legal aid organization serving a contiguous geographic area. You would
expect a grant-maker to have a choice of grantees, and to be able to pick
and choose. Our choice was either to fund the single applicant or to leave
a geographic service area with no legal aid organization funded by LSC.
That’s a pretty drastic alternative.
Third, we had virtually no discretion in the amount of the grant for
each grantee. That’s dictated by statute. There’s a population-driven
formula. Each grantee gets a percentage of LSC’s appropriation for “basic
field grants” –the vast majority of its funding–equal to its percentage
share of the US poverty population. LSC has very, very limited discretion
in deviating from that. It can withhold funding in the event of serious
problems at a grantee, but it can’t go above that statutory formula.
The result of these three factors – LSC’s status as a minority grantmaker,
the lack of competition for its grants, and the lack of discretion in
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setting the amount of each grant – meant that a lot of the tools that you
would expect a grant-maker to have to affect grantee behavior were not
available. No one ever told me that. I had to figure that out on my own
[laughs].
We did have a grant review process. When grantees applied, we
could attach conditions to their grants, and we conducted oversight visits.
We had other tools that we could use to try to guarantee efficiency and
effectiveness and high-quality legal services.
MR. MARMON: How much would a typical grantee get?
MR. SANDMAN: It varied widely depending on the population of the service area. The
biggest grantee was Legal Services New York City. At the time I left there
were 132 grantees; if you divide 132 into the roughly $420, $430 million
that was available for basic field grants, that would give you an average,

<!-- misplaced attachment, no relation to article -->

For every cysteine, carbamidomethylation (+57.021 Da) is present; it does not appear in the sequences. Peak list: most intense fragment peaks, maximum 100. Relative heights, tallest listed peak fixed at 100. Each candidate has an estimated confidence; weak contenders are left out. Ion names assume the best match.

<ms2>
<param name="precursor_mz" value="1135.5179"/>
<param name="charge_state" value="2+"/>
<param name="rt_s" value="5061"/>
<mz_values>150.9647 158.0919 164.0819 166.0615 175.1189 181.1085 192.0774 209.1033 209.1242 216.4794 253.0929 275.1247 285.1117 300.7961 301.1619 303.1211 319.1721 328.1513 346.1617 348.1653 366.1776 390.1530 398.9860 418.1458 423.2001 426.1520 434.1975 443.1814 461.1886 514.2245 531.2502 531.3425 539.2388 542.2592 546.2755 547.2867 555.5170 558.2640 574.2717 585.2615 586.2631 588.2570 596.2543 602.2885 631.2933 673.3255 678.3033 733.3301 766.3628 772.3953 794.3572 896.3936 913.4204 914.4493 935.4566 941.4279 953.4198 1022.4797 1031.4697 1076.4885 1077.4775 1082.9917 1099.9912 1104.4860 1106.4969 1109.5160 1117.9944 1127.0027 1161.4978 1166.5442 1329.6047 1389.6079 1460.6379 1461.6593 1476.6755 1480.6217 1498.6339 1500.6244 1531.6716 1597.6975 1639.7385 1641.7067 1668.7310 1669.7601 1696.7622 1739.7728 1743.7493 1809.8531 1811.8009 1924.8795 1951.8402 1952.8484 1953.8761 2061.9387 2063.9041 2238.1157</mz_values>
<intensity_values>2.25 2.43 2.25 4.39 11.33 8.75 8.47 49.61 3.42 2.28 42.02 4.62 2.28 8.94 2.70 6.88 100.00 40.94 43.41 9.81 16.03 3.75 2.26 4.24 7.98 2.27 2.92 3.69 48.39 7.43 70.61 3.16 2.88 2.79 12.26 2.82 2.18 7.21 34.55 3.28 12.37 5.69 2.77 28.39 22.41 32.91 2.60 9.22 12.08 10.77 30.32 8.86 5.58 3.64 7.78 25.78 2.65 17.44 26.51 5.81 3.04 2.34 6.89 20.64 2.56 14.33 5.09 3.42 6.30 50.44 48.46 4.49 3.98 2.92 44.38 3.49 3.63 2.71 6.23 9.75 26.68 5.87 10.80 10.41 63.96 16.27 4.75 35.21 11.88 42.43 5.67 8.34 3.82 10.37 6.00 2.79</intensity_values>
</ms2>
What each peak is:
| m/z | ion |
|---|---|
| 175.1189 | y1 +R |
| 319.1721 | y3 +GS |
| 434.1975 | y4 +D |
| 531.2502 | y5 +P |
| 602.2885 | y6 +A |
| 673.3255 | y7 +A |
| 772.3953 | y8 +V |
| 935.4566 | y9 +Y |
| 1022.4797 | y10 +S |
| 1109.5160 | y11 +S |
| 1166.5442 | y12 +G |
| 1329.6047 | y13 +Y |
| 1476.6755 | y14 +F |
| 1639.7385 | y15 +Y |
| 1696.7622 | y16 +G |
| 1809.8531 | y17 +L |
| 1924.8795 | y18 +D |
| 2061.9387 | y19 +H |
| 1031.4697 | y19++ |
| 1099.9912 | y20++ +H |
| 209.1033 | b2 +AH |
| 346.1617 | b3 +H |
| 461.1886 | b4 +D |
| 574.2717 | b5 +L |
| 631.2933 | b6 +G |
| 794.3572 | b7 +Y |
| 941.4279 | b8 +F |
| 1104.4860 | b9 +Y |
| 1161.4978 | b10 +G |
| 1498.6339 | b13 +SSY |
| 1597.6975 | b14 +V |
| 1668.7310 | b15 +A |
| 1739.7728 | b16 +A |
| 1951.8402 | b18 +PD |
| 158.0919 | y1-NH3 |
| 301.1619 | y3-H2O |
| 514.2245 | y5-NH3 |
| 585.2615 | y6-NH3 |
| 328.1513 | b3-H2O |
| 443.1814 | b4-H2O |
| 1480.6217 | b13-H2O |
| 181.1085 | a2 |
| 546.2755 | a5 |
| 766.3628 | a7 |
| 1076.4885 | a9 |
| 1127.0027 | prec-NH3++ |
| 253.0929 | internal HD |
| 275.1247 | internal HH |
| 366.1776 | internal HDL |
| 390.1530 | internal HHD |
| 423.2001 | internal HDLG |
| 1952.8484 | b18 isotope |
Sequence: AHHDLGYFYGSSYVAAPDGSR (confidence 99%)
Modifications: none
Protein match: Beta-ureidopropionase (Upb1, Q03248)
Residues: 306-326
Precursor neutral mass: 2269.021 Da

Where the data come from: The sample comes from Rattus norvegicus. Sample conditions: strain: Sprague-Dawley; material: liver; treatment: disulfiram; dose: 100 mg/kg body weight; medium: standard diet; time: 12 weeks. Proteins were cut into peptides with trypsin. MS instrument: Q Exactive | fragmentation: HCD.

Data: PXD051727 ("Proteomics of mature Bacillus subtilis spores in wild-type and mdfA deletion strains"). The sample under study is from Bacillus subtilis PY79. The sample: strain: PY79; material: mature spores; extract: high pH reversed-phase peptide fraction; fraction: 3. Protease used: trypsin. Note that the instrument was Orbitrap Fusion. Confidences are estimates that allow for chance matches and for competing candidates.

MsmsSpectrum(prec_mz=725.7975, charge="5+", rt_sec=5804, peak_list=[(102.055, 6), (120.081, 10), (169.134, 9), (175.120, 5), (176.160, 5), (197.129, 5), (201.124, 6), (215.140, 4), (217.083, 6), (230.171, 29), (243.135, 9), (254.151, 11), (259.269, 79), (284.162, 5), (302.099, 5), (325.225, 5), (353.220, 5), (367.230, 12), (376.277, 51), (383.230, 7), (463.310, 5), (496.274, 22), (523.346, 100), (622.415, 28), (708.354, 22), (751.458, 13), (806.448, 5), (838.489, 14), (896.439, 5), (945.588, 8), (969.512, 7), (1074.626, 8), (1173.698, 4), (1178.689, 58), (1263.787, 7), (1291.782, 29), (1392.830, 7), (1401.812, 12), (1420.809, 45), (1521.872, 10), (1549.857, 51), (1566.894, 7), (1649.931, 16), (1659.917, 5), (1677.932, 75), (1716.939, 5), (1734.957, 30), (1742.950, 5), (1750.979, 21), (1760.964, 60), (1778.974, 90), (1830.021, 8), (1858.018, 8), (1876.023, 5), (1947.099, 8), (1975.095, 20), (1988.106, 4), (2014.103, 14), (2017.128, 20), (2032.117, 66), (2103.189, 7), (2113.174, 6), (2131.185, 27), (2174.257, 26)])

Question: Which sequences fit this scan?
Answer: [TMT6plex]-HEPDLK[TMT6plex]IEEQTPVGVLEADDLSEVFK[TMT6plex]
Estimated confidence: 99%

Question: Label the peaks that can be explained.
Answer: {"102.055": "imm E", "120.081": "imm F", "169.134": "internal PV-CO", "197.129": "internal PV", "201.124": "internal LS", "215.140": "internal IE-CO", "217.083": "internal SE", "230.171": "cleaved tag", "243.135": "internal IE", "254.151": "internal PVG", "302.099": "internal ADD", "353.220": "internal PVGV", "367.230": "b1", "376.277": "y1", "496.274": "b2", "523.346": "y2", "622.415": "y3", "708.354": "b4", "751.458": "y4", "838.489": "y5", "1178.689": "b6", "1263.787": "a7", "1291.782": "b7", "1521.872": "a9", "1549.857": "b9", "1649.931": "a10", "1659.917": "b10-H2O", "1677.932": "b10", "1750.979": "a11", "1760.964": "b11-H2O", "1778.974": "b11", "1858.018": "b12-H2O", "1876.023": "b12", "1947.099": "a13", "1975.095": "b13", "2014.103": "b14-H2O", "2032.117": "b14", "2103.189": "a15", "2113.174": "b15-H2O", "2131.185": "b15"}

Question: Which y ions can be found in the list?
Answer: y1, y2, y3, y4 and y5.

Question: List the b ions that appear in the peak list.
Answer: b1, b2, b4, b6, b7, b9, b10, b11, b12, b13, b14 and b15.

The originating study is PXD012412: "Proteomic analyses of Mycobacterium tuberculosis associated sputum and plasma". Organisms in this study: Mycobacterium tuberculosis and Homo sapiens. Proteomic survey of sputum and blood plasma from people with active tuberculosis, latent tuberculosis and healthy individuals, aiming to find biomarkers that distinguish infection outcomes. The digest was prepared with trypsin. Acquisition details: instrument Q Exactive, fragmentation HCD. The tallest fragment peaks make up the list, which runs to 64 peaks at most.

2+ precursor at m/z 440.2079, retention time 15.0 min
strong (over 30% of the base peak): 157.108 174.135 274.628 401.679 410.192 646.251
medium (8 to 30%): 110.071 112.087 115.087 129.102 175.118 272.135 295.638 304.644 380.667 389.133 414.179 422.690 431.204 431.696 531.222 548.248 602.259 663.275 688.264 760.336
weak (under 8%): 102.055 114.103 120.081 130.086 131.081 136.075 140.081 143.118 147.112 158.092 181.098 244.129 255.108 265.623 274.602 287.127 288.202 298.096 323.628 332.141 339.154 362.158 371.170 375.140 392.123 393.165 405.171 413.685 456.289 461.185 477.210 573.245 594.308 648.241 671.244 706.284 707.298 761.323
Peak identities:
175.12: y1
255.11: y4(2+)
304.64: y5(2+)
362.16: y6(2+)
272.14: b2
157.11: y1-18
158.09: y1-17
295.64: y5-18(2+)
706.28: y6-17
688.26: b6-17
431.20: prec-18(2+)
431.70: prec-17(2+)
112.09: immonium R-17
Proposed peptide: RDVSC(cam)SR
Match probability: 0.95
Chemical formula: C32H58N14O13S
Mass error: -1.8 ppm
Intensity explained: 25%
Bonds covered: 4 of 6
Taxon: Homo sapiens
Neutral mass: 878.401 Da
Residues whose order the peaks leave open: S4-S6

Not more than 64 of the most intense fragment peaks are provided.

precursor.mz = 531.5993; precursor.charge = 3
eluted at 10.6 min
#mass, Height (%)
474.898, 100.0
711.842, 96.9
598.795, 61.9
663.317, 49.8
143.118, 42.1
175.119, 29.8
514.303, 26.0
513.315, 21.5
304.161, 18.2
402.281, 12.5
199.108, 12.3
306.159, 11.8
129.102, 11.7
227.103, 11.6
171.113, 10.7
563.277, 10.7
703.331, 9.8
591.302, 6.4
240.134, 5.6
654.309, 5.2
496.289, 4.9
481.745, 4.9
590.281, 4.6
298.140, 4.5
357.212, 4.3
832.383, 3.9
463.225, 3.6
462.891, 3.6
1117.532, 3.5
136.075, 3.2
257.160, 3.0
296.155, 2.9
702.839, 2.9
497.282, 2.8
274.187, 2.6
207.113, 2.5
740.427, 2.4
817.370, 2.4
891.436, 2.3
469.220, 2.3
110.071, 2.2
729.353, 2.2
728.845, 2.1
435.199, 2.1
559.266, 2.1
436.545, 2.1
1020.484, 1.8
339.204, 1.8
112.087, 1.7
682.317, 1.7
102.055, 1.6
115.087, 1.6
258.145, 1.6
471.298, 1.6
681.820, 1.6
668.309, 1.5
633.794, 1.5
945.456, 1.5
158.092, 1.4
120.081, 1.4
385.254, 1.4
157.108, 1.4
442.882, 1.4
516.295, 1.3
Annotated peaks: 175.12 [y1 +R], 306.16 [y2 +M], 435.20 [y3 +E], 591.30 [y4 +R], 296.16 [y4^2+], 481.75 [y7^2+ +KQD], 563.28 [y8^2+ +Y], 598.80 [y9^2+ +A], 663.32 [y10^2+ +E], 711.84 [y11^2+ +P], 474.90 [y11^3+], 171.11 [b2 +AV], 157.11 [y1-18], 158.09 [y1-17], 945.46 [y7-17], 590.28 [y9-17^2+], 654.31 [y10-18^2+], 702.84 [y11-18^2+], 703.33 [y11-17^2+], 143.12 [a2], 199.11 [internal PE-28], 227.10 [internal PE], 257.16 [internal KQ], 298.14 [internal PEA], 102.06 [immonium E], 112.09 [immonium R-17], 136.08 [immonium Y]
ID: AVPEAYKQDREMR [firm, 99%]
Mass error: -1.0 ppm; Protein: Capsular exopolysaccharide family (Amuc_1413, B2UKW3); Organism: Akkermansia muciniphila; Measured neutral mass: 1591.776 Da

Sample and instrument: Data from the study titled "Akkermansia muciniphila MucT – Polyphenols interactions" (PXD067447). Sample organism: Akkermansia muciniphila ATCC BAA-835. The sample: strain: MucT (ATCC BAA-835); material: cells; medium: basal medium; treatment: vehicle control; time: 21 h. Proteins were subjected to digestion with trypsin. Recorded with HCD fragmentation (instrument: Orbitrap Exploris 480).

but it did vary considerably. There are some very small grantees, because
they served small geographic areas with much smaller poverty
populations.
MR. MARMON: And these were all existing organizations that you would be funding?
MR. SANDMAN: Yes.
MR. MARMON: There’s no such thing as an LSC grantee from scratch?
MR. SANDMAN: I recall one. American Samoa without any grantee for a while because of
problems that had arisen with the prior grantee. A new non-profit entity
was created in American Samoa that began to fund during my time. Aside
from that I don’t recall any brand-new start-up grantee. There were other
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organizations that replaced an LSC grantee, but they were preexisting
legal aid organizations.
MR. MARMON: Right. And what do these Legal Aid organizations do, how do they work,
what is their function?
MR. SANDMAN: They provide direct legal services to low-income people with civil legal
needs. Consistently over time, the case patterns are about 33% family law,
25-30% housing evictions, foreclosures, housing conditions–and then
after that you drop down to about ten or twelve percent each for debt
collection matters and employment matters. The case types disperse a lot
once you get beyond family law and housing cases.
MR. MARMON: And how do the clients find the legal aid offices?
MR. SANDMAN: That’s an issue. Good, well-run legal aid offices have strong roots and ties
in their communities. They’re connected to social services providers, to